Samsung Creative Lab to demo three concepts at CES 2016

JC Torres - Dec 30, 2015, 4:30 am CST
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Samsung Creative Lab to demo three concepts at CES 2016

Some of the world’s best products are conceived not by the top brass but by employees who are given some amount of freedom to let their creative juices flow. That is why many tech companies, most notably Google, allow for some time or space to let their employees toy around with ideas that can be turned into products. For Samsung, that is the role of the Creative Lab, founded in 2012, which will be showcasing three of their ongoing projects at CES 2016 to gauge their viability and reception, as well as gather feedback and maybe even some wild new ideas.

When we talk about wearables these days, most of the time we think of things we wear on our wrists, like smartwatches and fitness bands. True wearables, however, are far and few in between. WELT is one such attempt. A “wearable belt”, though that sounds almost redundant, WELT can provide health and fitness data on wearers without exactly being conspicuous. That said, you might guess that it would be limited to data on lower extremities. As such, it can monitor steps, eating habits, time spent sitting down, and, of course, waist size.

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TipTalk might be a bit more conventional in terms of form, but it is definitely unorthodox in terms of use. TipTalk is shaped like a wrist band and its functionality can be added to any watch, smart or otherwise, and synced with a smartphone. The real magic, however, comes when taking phone calls. Simply touch your ear with your finger and you’re supposed to be able to listen to the sound coming from your phone.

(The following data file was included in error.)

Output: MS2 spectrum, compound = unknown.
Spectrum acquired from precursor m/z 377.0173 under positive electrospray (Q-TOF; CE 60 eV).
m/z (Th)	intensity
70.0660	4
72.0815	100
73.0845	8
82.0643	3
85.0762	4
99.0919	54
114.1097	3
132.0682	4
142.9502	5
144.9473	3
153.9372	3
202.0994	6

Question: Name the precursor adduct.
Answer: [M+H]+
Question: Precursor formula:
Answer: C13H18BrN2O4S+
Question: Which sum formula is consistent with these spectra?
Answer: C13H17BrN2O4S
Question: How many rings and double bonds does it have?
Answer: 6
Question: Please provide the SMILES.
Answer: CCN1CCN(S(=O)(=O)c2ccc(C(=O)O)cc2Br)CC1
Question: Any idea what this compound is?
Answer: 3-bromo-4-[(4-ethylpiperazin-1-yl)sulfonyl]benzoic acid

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Lastly, there’s rink, which is Samsung’s take on the still nascent design for VR controllers. Creative Lab poises it to be a more intuitive way to interact with objects in virtual worlds. However, it is shaped even more like a grip or a handle bar than other controllers. Given how VR headsets are on the rise of late, this will be interesting to see in action.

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None of these three projects are actual products yet, so Samsung is somewhat taking a risk in showing them to the public even before one gets formally adopted. It will be a litmus test, however, to see if any of these are actually worth turning into products in the first place.

SOURCE: Samsung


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